Dad: 
Guys, we will need to use the Pythagorean
Theorem. Do you remember this theorem? 
Michelle: 
Yes, of
course. It says that for any right triangle
with the hypotenuse c and legs a and b the
following equation is true:
c^{2} = a^{2}
+ b^{2} 
Nick: 
Nice formula!
I wonder how Pythagoras came up with it? 
Dad: 
I don’t
know exactly, guys. I can only guess. But
isn’t it obvious, even without any Pythagorean
Theorem, that there is a relationship between
the hypotenuse and the legs? 
Michelle: 
Yes, this
is clear. If we construct two legs
then we’ll know both endpoints of
the hypotenuse, and we can measure it. Therefore,
the two legs fully determine the hypotenuse. 
Dad: 
Absolutely
correct. And when Pythagoras was thinking
about this, he probably got an urge to express
this relationship analytically. 
Nick: 
Analytically?
What is it? 
Dad: 
Analytically
– means in terms of some formula. And
Pythagoras got very lucky, he found this wonderful
formula^{1}. 
Michelle: 
Oh! Wait…
I wonder if a similar formula exists for any
triangle, not only for a right one? 
N: 
What a strange
thought, Michelle! Obviously not! Because
an arbitrary triangle is not defined by two
sides. 
M: 
But I am not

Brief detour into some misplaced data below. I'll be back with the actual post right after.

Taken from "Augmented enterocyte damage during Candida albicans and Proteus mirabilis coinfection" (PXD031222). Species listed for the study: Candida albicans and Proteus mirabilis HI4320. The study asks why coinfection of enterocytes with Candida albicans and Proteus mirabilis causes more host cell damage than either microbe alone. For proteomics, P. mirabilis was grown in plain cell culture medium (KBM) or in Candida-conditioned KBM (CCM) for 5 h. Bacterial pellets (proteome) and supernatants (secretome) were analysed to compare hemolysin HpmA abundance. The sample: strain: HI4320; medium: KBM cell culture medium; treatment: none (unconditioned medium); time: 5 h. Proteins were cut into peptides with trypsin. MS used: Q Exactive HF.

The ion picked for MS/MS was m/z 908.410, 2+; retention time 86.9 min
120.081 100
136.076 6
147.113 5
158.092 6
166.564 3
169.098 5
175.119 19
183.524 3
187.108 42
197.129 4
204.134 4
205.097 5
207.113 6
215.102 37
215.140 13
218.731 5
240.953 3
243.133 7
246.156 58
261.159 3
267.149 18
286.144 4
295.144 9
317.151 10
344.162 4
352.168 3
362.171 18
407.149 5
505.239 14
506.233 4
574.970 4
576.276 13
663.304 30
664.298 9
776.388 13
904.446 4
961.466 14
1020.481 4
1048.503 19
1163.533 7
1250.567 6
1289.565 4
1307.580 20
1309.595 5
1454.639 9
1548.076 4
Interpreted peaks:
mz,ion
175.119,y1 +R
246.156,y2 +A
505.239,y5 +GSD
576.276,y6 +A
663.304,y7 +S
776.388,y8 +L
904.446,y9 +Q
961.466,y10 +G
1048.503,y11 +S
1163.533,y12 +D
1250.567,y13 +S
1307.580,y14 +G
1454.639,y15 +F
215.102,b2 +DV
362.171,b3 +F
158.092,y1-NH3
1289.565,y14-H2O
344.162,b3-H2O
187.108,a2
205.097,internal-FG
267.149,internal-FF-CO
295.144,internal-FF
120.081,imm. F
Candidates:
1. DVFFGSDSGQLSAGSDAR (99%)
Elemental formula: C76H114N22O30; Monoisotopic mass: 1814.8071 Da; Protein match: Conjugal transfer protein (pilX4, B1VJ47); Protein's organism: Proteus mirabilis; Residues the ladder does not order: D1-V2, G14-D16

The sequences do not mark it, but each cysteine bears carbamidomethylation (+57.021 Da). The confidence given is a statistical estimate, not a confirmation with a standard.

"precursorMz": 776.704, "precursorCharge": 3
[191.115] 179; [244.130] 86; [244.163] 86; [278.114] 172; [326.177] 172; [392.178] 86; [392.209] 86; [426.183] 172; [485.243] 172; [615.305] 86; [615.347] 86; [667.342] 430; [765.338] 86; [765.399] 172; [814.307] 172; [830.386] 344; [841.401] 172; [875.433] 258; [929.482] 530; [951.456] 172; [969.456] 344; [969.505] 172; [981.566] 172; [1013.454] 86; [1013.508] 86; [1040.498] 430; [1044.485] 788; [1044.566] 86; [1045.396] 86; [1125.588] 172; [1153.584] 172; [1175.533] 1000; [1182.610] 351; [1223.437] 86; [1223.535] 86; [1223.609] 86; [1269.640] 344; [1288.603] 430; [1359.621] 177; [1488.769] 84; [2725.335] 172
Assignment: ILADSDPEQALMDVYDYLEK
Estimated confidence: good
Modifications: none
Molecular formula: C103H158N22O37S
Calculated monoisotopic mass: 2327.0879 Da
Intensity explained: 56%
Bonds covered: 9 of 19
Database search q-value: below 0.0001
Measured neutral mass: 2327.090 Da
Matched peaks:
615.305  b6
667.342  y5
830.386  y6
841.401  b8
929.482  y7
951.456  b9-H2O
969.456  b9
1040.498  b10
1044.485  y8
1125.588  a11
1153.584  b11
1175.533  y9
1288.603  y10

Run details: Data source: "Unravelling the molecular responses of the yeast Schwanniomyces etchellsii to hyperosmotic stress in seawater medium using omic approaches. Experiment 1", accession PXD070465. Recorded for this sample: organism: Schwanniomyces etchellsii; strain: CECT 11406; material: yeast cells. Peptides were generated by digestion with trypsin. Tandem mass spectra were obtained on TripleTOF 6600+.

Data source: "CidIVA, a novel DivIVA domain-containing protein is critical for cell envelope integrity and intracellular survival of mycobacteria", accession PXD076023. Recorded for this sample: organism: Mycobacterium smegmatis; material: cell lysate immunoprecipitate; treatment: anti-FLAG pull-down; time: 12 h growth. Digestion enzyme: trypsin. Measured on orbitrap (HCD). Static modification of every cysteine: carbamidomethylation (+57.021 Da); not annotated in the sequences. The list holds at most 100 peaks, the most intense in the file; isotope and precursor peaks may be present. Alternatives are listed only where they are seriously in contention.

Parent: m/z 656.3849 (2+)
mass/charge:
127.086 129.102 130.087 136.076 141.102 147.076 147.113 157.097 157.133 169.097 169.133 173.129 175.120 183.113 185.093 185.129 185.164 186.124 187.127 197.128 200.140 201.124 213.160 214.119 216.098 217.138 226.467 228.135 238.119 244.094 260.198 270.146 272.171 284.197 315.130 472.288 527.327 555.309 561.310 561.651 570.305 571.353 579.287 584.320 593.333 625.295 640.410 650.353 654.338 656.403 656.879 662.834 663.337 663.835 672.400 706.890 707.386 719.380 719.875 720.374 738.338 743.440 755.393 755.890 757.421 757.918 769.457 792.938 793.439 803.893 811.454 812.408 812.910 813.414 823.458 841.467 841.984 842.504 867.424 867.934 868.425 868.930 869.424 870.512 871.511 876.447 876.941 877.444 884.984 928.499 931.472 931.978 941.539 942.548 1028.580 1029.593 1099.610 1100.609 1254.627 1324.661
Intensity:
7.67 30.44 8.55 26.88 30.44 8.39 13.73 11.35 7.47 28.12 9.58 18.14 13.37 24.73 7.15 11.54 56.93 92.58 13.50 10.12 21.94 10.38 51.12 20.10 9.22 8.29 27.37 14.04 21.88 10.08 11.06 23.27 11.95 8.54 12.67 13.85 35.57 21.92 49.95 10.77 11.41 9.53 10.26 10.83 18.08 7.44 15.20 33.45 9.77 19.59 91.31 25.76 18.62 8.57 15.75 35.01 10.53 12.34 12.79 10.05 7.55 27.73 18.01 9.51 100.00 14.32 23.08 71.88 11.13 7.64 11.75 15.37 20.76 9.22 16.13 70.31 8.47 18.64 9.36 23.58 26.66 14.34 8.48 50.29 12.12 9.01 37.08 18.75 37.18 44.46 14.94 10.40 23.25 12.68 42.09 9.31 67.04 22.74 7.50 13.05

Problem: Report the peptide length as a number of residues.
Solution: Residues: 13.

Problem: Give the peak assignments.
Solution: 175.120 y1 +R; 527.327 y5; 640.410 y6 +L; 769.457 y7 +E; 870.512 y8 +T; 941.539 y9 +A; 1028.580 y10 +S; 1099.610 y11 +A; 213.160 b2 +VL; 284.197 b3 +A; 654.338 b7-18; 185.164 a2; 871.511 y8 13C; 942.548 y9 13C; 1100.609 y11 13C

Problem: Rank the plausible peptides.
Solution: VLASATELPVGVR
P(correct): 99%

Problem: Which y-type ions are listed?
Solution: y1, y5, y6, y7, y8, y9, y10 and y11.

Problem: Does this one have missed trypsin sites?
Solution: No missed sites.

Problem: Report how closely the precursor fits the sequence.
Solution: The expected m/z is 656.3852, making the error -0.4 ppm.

talking about only two sides. Why not also
use the angle between them? In this case the
triangle will be fully defined. So, the third
side of any triangle is completely defined
by the other two sides and the angle between
them. Therefore, there should be some kind
of formula, expressing one side in terms of
the other two sides and the angle between
them. 
N: 
Oh, Michelle!
Yes! You are actually right. If we could find
this formula, we would beat Pythagoras! Wow!
We would get a more general theorem for any
triangle, not just for a right one. This would
be cool! 
M: 
But it is
probably very hard to find such a formula.
Isn’t it, Dad? 
D: 
No guys, it
turns out to be pretty easy. But only because
we have such useful tools as trigonometric
functions. … 
 
^{1}
Actually, the Pythagorean Theorem has been
discovered in many cultures before Pythagoras
(580 B.C.). Thus, the Babylonians knew this
fact 1000 years earlier. There are informal
proofs that were found in China and India
many years before Pythagoras. The formal
proof has been found in the Pythagorean
society. It is unknown whether this proof
belongs to Pythagoras or one of his followers.